model dominates that of another forecasting model, the comparison is
Volatility Forecast Evaluation 25

straightforward (Granger, 1999). In practice, this is rarely the case, and
most comparisons of forecasting results are made based on the error
statistics described in Section 2.2. It is important to note that these er-
ror statistics are themselves subject to error and noise. So if an error
statistic of model A is higher than that of model B, one cannot conclude
that model B is better than A without performing tests of signi¬cance.
For statistical inference, West (1996), West and Cho (1995) and West
and McCracken (1998) show how standard errors for ME, MSE, MAE
and RMSE may be derived taking into account serial correlation in the
forecast errors and uncertainty inherent in volatility model parameter
If there are T number of observations in the sample and T is large,
there are two ways in which out-of-sample forecasts may be made.
Assume that we use n number of observations for estimation and make
T ’ n number of forecasts. The recursive scheme starts with the sample
{1, · · · , n} and makes ¬rst forecast at n + 1. The second forecast for
n + 2 will include the last observation and form the information set
{1, · · · , n + 1}. It follows that the last forecast for T will include all
but the last observation, i.e. the information set is {1, · · · , T ’ 1}. In
practice, the rolling scheme is more popular, where a ¬xed number of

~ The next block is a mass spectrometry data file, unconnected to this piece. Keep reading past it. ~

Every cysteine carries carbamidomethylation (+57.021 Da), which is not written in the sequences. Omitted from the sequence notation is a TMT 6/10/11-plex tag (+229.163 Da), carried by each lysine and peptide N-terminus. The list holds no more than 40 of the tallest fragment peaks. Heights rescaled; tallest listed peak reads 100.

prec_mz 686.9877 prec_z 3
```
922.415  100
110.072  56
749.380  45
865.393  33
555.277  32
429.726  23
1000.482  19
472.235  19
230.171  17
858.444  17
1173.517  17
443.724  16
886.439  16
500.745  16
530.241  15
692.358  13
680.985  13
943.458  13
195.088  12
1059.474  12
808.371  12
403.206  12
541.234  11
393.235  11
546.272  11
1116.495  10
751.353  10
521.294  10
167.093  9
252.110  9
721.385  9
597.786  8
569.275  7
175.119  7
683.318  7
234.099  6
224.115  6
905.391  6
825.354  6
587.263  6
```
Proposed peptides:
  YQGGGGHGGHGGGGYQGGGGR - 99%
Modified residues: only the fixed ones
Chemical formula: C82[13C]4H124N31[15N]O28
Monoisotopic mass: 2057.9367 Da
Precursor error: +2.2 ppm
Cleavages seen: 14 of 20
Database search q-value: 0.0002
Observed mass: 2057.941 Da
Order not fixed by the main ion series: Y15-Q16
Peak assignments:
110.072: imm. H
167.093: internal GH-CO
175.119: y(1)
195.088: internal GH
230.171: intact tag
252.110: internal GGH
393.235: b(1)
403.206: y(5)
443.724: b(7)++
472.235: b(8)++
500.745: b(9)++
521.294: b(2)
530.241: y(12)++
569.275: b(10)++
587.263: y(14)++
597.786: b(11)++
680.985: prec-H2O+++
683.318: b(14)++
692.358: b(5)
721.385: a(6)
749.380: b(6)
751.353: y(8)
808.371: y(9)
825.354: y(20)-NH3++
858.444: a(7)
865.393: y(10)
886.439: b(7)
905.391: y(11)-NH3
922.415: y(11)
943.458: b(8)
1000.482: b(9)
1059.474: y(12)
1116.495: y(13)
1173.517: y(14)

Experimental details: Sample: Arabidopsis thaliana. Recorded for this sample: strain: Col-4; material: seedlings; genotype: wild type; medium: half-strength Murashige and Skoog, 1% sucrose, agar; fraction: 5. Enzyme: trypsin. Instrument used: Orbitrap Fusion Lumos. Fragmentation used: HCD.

observations is used in the estimation. So the forecast for n + 2 will be
based on information set {2, · · · , n + 1}, and the last forecast at T will be
based on {T ’ n, · · · , T ’ 1}. The rolling scheme omits information in
the distant past. It is also more manageable in terms of computation when
T is very large. The standard errors developed by West and co-authors
are based on asymptotic theory and work for recursive scheme only. For
smaller sample and rolling scheme forecasts, Diebold and Mariano™s
(1995) small sample methods are more appropriate.
Diebold and Mariano (1995) propose three tests for ˜equal accuracy™
between two forecasting models. The tests relate prediction error to
some very general loss function and analyse loss differential derived
from errors produced by two competing models. The three tests include
an asymptotic test that corrects for series correlation and two exact ¬-
nite sample tests based on sign test and the Wilcoxon sign-rank test.
Simulation results show that the three tests are robust against non-
Gaussian, nonzero mean, serially and contemporaneously correlated
forecast errors. The two sign-based tests in particular continue to work
well among small samples. The Diebold and Mariano tests have been
used in a number of volatility forecasting contests. We provide the test
details here.
26 Forecasting Financial Market Volatility

Let { X it }t=1 and { X jt }t=1 be two sets of forecasts for {X t }t=1 from

models i and j respectively. Let the associated forecast errors be {eit }t=1

and {e jt }t=1 . Let g (·) be the loss function (e.g. the error statistics in

Section 2.2) such that
g X t , X it = g (eit ) .
Next de¬ne loss differential
dt ≡ g (eit ) ’ g e jt .
The null hypothesis is equal forecast accuracy and zero loss differential
E(dt ) = 0.

2.3.1 Diebold and Mariano™s asymptotic test
The ¬rst test targets on the mean
d= |g(eit ) ’ g(e jt )|
T t=1

with test statistic
S1 = S1 ∼ N (0, 1)
2π f d (0)
T ’1

2π f d (0) = γ d („ )
S (T )
„ =’(T ’1)

γ d („ ) = dt ’ d dt’|„ | ’ d .
T t=|„ |+1

The operator 1 („ /S (T )) is the lag window, and S (T ) is the truncation
lag with